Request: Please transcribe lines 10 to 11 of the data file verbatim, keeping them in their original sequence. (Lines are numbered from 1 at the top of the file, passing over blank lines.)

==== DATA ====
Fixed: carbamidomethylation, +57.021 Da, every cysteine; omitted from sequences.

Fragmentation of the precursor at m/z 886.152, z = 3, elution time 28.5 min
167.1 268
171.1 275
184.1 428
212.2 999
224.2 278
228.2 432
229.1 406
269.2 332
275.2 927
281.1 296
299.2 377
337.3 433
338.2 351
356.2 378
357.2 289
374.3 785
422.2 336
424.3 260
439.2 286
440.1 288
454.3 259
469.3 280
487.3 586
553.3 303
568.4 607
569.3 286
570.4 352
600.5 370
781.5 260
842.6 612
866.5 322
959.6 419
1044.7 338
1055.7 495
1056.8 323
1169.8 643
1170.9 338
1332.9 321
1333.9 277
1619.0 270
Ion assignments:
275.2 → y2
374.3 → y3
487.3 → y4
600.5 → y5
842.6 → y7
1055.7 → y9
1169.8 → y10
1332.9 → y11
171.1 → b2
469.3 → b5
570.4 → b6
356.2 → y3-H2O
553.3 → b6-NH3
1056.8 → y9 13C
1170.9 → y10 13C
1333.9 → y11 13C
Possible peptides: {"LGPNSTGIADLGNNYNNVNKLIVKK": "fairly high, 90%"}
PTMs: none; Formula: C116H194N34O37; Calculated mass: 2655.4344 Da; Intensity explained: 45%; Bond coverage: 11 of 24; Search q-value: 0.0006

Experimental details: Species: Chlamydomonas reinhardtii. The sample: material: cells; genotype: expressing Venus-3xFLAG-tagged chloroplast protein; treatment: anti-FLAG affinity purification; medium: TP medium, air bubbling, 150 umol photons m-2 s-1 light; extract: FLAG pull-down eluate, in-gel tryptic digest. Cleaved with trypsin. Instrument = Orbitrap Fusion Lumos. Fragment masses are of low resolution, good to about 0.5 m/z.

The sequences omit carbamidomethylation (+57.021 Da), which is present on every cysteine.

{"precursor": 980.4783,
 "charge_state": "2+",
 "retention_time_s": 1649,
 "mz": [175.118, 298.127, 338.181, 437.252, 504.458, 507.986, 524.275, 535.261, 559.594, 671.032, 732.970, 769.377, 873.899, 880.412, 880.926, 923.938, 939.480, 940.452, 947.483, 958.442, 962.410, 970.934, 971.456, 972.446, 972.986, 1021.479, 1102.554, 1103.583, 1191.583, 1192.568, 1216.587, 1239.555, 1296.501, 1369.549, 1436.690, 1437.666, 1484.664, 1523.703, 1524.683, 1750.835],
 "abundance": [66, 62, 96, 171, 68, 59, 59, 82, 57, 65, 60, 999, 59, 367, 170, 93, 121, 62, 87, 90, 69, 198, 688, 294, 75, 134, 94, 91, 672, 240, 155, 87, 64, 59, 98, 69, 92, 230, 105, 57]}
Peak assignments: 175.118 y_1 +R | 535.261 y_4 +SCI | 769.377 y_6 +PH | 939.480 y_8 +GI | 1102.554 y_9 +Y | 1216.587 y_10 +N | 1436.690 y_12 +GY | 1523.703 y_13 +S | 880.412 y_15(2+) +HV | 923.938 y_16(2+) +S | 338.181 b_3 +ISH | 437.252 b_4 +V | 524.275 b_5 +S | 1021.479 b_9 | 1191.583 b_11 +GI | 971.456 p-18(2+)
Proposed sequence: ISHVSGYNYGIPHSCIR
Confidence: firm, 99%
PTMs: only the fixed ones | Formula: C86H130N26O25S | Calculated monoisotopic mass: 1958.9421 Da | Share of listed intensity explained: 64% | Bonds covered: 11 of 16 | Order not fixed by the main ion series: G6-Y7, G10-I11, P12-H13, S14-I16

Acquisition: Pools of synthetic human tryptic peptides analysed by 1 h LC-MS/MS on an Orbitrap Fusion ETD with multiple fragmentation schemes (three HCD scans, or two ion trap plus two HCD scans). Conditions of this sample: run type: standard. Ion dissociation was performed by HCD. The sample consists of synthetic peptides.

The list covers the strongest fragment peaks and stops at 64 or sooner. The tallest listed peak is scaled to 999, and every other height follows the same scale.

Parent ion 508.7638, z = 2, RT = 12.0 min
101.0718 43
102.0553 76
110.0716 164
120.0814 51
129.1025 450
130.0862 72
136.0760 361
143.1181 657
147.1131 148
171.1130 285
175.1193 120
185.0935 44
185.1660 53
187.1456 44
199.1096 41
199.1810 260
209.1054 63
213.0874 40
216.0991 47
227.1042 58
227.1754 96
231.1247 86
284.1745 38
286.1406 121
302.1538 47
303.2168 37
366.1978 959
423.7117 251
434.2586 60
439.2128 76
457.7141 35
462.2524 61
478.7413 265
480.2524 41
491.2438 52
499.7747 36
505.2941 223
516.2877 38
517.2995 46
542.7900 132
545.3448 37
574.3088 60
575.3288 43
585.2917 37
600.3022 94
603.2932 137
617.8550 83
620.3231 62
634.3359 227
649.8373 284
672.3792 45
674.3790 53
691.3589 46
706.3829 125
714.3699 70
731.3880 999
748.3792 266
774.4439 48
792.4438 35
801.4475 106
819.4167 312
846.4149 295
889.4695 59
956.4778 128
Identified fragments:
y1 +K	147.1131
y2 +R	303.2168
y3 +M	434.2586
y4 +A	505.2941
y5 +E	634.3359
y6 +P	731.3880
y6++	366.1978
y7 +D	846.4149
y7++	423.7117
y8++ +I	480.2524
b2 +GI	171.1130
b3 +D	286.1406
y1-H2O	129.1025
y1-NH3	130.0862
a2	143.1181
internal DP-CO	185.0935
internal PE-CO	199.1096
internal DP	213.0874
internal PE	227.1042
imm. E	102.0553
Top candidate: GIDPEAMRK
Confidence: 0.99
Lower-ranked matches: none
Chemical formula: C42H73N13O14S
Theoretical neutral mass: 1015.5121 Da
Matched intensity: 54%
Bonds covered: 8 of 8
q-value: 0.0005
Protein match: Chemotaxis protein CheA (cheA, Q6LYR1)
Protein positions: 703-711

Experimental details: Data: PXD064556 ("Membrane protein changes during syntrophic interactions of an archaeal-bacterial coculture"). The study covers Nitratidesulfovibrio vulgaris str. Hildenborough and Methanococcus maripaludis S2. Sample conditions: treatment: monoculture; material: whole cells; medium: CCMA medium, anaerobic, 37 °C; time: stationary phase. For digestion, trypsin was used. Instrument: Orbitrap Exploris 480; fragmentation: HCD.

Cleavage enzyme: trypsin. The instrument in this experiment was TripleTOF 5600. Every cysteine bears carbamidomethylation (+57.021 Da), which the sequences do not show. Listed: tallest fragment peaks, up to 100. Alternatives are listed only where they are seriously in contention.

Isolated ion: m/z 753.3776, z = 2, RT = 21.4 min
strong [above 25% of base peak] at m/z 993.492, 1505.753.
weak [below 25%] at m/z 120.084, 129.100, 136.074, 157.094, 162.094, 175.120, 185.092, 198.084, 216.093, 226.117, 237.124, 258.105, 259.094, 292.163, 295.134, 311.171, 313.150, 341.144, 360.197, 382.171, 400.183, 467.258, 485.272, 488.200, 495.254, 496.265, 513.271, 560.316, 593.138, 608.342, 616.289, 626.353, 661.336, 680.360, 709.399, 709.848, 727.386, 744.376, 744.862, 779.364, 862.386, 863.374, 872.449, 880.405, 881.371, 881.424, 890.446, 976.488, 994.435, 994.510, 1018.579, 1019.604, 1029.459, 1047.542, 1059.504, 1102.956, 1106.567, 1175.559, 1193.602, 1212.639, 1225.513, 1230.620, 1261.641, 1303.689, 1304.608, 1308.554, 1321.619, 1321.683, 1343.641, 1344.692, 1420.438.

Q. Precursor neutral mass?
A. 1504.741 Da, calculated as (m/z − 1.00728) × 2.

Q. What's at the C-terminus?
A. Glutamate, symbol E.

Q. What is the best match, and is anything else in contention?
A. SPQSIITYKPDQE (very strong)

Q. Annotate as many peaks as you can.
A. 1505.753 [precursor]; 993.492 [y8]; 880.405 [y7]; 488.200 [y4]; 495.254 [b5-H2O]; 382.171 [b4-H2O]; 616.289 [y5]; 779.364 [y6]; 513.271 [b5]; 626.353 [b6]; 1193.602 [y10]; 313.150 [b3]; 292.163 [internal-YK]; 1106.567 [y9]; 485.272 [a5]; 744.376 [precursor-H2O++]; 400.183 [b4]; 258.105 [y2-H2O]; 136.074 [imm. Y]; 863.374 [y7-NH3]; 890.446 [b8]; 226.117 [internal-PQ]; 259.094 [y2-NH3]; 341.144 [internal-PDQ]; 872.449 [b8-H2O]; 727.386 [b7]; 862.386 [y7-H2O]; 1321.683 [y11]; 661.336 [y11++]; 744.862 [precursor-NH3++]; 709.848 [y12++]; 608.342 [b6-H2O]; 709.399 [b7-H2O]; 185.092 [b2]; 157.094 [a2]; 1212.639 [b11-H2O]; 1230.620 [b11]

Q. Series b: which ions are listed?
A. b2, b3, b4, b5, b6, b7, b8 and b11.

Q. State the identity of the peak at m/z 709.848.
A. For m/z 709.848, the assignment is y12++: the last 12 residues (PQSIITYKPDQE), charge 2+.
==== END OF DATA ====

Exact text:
269.2 332
275.2 927